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article imageBig fall in Guinea Worm Disease cases

By Tim Sandle     Jan 14, 2015 in Health
New York - Only 126 Guinea worm cases were reported worldwide in 2014, according to the campaign body The Carter Center. This is down from 148 cases officially reported in 2013. This means that this disease is edging closer to extinction.
The disease in question is unpleasant. Guinea Worm Disease is called Dracunculiasis. It is an infection by the guinea worm (Dracunculus medinensis.) The guinea worm is a nematode and it is among the longest nematodes infecting humans. Females are up to 60 centimeters in length; males are far smaller at only 3 centimeters in length.
Twelve months after the infection with the worm, a painful blister forms and one or more worms emerge accompanied by a burning sensation. To soothe the burning pain, patients often immerse the infected area in water. The problem is that here the parasitic worm then releases thousands of larvae (baby worms) into the water, and when people bathe in the water the cycle is repeated.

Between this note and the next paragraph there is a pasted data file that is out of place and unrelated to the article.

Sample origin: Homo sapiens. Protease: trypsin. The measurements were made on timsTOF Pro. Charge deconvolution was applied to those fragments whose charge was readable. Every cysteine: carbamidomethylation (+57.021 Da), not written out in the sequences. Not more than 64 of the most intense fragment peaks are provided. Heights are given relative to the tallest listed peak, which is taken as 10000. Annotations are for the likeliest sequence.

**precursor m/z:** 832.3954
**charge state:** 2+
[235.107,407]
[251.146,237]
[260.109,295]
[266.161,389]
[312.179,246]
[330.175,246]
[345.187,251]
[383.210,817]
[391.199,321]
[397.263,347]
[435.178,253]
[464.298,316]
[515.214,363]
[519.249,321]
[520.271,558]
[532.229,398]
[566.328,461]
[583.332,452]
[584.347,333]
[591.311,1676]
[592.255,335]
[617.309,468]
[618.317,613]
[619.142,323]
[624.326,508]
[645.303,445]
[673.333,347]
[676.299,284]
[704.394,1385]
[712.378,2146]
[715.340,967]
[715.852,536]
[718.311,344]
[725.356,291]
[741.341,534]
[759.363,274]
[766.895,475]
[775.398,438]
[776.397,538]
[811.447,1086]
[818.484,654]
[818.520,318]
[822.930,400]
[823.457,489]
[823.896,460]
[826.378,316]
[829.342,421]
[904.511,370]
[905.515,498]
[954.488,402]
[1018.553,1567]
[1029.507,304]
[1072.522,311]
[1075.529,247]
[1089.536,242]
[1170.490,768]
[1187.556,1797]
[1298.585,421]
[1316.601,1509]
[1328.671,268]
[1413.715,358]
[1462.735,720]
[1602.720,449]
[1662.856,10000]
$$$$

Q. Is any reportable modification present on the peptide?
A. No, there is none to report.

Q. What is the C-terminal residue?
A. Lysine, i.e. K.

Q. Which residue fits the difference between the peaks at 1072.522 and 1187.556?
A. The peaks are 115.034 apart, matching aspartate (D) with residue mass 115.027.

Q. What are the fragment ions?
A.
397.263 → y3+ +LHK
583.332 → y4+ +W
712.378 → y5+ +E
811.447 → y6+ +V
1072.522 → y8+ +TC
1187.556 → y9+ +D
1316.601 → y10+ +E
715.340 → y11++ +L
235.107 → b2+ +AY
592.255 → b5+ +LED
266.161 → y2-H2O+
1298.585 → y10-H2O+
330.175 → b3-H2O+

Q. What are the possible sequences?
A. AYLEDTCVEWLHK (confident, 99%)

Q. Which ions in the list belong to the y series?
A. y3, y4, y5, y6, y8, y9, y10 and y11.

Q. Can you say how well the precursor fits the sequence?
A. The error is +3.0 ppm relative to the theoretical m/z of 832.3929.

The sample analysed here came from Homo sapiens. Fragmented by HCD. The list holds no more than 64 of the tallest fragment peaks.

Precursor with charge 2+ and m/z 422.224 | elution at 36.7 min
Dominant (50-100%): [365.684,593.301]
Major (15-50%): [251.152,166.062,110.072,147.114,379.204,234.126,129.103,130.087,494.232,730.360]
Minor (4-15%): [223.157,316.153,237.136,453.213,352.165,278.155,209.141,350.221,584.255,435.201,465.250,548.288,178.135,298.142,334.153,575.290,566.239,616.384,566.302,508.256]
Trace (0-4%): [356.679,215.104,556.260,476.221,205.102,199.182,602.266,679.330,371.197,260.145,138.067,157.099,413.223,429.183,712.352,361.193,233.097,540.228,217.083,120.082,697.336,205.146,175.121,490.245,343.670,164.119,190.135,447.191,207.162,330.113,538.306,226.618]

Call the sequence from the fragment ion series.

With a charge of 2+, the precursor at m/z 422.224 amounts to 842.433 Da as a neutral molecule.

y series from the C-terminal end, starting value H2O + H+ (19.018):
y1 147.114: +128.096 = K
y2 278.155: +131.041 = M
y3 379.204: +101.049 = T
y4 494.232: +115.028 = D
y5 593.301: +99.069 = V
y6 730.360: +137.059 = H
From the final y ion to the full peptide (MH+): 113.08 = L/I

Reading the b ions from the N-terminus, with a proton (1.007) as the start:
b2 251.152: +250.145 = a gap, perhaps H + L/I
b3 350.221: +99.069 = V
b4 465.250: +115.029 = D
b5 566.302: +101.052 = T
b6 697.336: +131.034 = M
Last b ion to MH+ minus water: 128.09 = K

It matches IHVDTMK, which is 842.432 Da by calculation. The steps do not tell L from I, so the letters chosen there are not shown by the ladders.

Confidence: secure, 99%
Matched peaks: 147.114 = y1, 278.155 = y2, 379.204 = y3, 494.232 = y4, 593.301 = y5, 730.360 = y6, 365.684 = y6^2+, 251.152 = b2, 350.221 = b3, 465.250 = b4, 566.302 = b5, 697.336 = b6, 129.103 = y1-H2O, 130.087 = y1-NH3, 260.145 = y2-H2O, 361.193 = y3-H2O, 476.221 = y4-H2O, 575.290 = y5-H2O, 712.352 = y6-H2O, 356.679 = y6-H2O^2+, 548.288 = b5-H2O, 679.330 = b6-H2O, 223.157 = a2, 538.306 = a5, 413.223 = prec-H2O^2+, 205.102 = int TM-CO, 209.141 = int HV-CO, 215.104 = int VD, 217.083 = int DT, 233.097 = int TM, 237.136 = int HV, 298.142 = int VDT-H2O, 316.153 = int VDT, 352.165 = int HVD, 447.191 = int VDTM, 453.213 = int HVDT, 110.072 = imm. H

Towards the end of last year, Digital Journal reported that only four endemic countries remain and that cases were falling. An initiative by the Carter Center is to make this disease extinct and the efforts put in since the 1980s appear to be working as the countdown edges closer to zero cases.
This week the Carter Center announced that only 126 Guinea worm cases were reported worldwide in 2014. These figures show that cases of the debilitating disease were reduced by 15 percent in 2014. Back in 1986 there were around 3.5 million Guinea worm cases occurring annually throughout Africa and Asia. The new figure thus represents a 99.99 percent reduction.
South Sudan has reported 70 cases from 2014, with most instances being from the Eastern Equatoria state. The remaining cases in 2014 were reported in isolated areas of Chad (13 incidences), Mali (40 cases), and Ethiopia (just 3 cases).
The new total figure was announced by former U.S. President Jimmy Carter at New York press conference to open “Countdown to Zero: Defeating Disease,” which is a new exhibition on disease eradication created by the American Museum of Natural History. The new exhibition is concerned with the scientific and social innovations that seeking to rid the world of ancient afflictions.
More about Guinea Worm Disease, Dracunculiasis, Parasite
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